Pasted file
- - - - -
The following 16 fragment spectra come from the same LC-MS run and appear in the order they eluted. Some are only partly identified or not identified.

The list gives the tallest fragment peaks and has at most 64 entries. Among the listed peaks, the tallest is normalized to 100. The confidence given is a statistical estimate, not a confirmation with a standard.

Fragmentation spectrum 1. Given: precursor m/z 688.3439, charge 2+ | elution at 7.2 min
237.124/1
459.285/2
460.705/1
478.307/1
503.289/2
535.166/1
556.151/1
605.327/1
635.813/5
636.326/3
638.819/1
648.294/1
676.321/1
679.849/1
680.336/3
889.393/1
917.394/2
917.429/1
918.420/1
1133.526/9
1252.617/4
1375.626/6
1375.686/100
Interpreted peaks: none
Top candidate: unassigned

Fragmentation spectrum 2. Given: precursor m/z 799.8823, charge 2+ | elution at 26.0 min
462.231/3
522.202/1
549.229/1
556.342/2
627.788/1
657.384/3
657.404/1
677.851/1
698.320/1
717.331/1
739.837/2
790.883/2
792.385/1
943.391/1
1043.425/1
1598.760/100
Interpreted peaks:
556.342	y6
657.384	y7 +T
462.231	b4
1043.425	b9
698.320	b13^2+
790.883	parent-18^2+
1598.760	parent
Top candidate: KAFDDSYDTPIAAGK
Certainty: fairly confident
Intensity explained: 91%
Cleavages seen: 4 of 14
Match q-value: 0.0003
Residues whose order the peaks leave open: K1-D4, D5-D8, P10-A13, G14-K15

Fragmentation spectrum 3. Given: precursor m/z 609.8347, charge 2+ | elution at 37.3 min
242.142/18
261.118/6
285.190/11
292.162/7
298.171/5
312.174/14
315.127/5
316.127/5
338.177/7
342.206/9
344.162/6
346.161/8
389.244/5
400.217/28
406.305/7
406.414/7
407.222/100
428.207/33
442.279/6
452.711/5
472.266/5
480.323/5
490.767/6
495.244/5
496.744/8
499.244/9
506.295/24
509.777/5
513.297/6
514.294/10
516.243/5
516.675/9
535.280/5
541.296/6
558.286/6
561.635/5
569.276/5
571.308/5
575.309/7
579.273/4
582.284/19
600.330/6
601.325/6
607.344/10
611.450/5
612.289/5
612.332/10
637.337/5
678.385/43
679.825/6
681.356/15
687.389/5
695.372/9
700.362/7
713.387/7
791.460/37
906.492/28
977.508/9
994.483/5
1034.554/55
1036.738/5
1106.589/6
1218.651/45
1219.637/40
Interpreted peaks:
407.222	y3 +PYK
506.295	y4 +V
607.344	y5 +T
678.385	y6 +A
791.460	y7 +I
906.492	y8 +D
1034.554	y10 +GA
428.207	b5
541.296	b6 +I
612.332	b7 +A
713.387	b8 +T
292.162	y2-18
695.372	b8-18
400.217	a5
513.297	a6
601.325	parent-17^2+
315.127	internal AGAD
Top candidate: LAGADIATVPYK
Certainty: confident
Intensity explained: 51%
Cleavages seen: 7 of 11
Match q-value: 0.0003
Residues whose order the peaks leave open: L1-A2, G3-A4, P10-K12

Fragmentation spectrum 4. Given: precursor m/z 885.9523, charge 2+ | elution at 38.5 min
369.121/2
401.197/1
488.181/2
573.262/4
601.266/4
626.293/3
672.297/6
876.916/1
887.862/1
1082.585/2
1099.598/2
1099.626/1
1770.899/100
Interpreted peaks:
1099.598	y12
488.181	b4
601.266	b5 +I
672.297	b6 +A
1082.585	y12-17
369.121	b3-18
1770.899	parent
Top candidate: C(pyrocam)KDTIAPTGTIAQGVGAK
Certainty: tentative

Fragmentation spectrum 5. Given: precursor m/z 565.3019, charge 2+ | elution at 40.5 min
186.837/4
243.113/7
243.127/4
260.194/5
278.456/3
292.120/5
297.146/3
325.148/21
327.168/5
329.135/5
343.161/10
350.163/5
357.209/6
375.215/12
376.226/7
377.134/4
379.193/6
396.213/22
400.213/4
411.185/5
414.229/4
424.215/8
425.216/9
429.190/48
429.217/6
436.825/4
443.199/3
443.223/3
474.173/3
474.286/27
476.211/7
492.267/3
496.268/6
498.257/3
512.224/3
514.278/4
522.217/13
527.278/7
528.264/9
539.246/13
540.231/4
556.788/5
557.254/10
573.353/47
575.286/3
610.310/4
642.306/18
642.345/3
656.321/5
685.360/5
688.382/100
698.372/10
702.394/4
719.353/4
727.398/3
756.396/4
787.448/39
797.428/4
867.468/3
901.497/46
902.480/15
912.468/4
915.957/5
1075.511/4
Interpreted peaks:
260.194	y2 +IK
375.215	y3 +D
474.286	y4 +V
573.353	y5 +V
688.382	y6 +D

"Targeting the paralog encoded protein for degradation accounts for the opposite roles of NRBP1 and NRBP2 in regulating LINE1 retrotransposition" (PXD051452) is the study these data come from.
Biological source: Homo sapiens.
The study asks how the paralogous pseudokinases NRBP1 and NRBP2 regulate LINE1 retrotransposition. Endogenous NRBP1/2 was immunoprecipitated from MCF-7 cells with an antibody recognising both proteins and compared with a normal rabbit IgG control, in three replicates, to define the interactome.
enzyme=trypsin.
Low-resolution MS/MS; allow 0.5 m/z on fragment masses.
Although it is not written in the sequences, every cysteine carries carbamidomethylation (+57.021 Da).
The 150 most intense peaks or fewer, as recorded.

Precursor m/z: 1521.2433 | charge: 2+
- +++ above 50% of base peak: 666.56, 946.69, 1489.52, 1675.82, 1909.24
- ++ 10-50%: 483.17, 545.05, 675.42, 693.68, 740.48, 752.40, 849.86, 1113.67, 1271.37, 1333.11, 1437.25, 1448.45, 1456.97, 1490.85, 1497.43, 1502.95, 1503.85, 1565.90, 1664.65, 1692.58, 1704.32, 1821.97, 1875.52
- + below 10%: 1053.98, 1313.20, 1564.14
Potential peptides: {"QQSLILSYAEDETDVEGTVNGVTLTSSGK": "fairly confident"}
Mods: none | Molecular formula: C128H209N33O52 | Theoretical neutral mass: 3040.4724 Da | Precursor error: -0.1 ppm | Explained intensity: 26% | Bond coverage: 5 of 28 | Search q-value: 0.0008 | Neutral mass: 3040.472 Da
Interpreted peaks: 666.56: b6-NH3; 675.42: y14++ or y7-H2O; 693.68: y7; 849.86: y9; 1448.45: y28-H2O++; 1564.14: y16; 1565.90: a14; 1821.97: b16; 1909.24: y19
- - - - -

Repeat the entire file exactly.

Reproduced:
The following 16 fragment spectra come from the same LC-MS run and appear in the order they eluted. Some are only partly identified or not identified.

The list gives the tallest fragment peaks and has at most 64 entries. Among the listed peaks, the tallest is normalized to 100. The confidence given is a statistical estimate, not a confirmation with a standard.

Fragmentation spectrum 1. Given: precursor m/z 688.3439, charge 2+ | elution at 7.2 min
237.124/1
459.285/2
460.705/1
478.307/1
503.289/2
535.166/1
556.151/1
605.327/1
635.813/5
636.326/3
638.819/1
648.294/1
676.321/1
679.849/1
680.336/3
889.393/1
917.394/2
917.429/1
918.420/1
1133.526/9
1252.617/4
1375.626/6
1375.686/100
Interpreted peaks: none
Top candidate: unassigned

Fragmentation spectrum 2. Given: precursor m/z 799.8823, charge 2+ | elution at 26.0 min
462.231/3
522.202/1
549.229/1
556.342/2
627.788/1
657.384/3
657.404/1
677.851/1
698.320/1
717.331/1
739.837/2
790.883/2
792.385/1
943.391/1
1043.425/1
1598.760/100
Interpreted peaks:
556.342	y6
657.384	y7 +T
462.231	b4
1043.425	b9
698.320	b13^2+
790.883	parent-18^2+
1598.760	parent
Top candidate: KAFDDSYDTPIAAGK
Certainty: fairly confident
Intensity explained: 91%
Cleavages seen: 4 of 14
Match q-value: 0.0003
Residues whose order the peaks leave open: K1-D4, D5-D8, P10-A13, G14-K15

Fragmentation spectrum 3. Given: precursor m/z 609.8347, charge 2+ | elution at 37.3 min
242.142/18
261.118/6
285.190/11
292.162/7
298.171/5
312.174/14
315.127/5
316.127/5
338.177/7
342.206/9
344.162/6
346.161/8
389.244/5
400.217/28
406.305/7
406.414/7
407.222/100
428.207/33
442.279/6
452.711/5
472.266/5
480.323/5
490.767/6
495.244/5
496.744/8
499.244/9
506.295/24
509.777/5
513.297/6
514.294/10
516.243/5
516.675/9
535.280/5
541.296/6
558.286/6
561.635/5
569.276/5
571.308/5
575.309/7
579.273/4
582.284/19
600.330/6
601.325/6
607.344/10
611.450/5
612.289/5
612.332/10
637.337/5
678.385/43
679.825/6
681.356/15
687.389/5
695.372/9
700.362/7
713.387/7
791.460/37
906.492/28
977.508/9
994.483/5
1034.554/55
1036.738/5
1106.589/6
1218.651/45
1219.637/40
Interpreted peaks:
407.222	y3 +PYK
506.295	y4 +V
607.344	y5 +T
678.385	y6 +A
791.460	y7 +I
906.492	y8 +D
1034.554	y10 +GA
428.207	b5
541.296	b6 +I
612.332	b7 +A
713.387	b8 +T
292.162	y2-18
695.372	b8-18
400.217	a5
513.297	a6
601.325	parent-17^2+
315.127	internal AGAD
Top candidate: LAGADIATVPYK
Certainty: confident
Intensity explained: 51%
Cleavages seen: 7 of 11
Match q-value: 0.0003
Residues whose order the peaks leave open: L1-A2, G3-A4, P10-K12

Fragmentation spectrum 4. Given: precursor m/z 885.9523, charge 2+ | elution at 38.5 min
369.121/2
401.197/1
488.181/2
573.262/4
601.266/4
626.293/3
672.297/6
876.916/1
887.862/1
1082.585/2
1099.598/2
1099.626/1
1770.899/100
Interpreted peaks:
1099.598	y12
488.181	b4
601.266	b5 +I
672.297	b6 +A
1082.585	y12-17
369.121	b3-18
1770.899	parent
Top candidate: C(pyrocam)KDTIAPTGTIAQGVGAK
Certainty: tentative

Fragmentation spectrum 5. Given: precursor m/z 565.3019, charge 2+ | elution at 40.5 min
186.837/4
243.113/7
243.127/4
260.194/5
278.456/3
292.120/5
297.146/3
325.148/21
327.168/5
329.135/5
343.161/10
350.163/5
357.209/6
375.215/12
376.226/7
377.134/4
379.193/6
396.213/22
400.213/4
411.185/5
414.229/4
424.215/8
425.216/9
429.190/48
429.217/6
436.825/4
443.199/3
443.223/3
474.173/3
474.286/27
476.211/7
492.267/3
496.268/6
498.257/3
512.224/3
514.278/4
522.217/13
527.278/7
528.264/9
539.246/13
540.231/4
556.788/5
557.254/10
573.353/47
575.286/3
610.310/4
642.306/18
642.345/3
656.321/5
685.360/5
688.382/100
698.372/10
702.394/4
719.353/4
727.398/3
756.396/4
787.448/39
797.428/4
867.468/3
901.497/46
902.480/15
912.468/4
915.957/5
1075.511/4
Interpreted peaks:
260.194	y2 +IK
375.215	y3 +D
474.286	y4 +V
573.353	y5 +V
688.382	y6 +D

"Targeting the paralog encoded protein for degradation accounts for the opposite roles of NRBP1 and NRBP2 in regulating LINE1 retrotransposition" (PXD051452) is the study these data come from.
Biological source: Homo sapiens.
The study asks how the paralogous pseudokinases NRBP1 and NRBP2 regulate LINE1 retrotransposition. Endogenous NRBP1/2 was immunoprecipitated from MCF-7 cells with an antibody recognising both proteins and compared with a normal rabbit IgG control, in three replicates, to define the interactome.
enzyme=trypsin.
Low-resolution MS/MS; allow 0.5 m/z on fragment masses.
Although it is not written in the sequences, every cysteine carries carbamidomethylation (+57.021 Da).
The 150 most intense peaks or fewer, as recorded.

Precursor m/z: 1521.2433 | charge: 2+
- +++ above 50% of base peak: 666.56, 946.69, 1489.52, 1675.82, 1909.24
- ++ 10-50%: 483.17, 545.05, 675.42, 693.68, 740.48, 752.40, 849.86, 1113.67, 1271.37, 1333.11, 1437.25, 1448.45, 1456.97, 1490.85, 1497.43, 1502.95, 1503.85, 1565.90, 1664.65, 1692.58, 1704.32, 1821.97, 1875.52
- + below 10%: 1053.98, 1313.20, 1564.14
Potential peptides: {"QQSLILSYAEDETDVEGTVNGVTLTSSGK": "fairly confident"}
Mods: none | Molecular formula: C128H209N33O52 | Theoretical neutral mass: 3040.4724 Da | Precursor error: -0.1 ppm | Explained intensity: 26% | Bond coverage: 5 of 28 | Search q-value: 0.0008 | Neutral mass: 3040.472 Da
Interpreted peaks: 666.56: b6-NH3; 675.42: y14++ or y7-H2O; 693.68: y7; 849.86: y9; 1448.45: y28-H2O++; 1564.14: y16; 1565.90: a14; 1821.97: b16; 1909.24: y19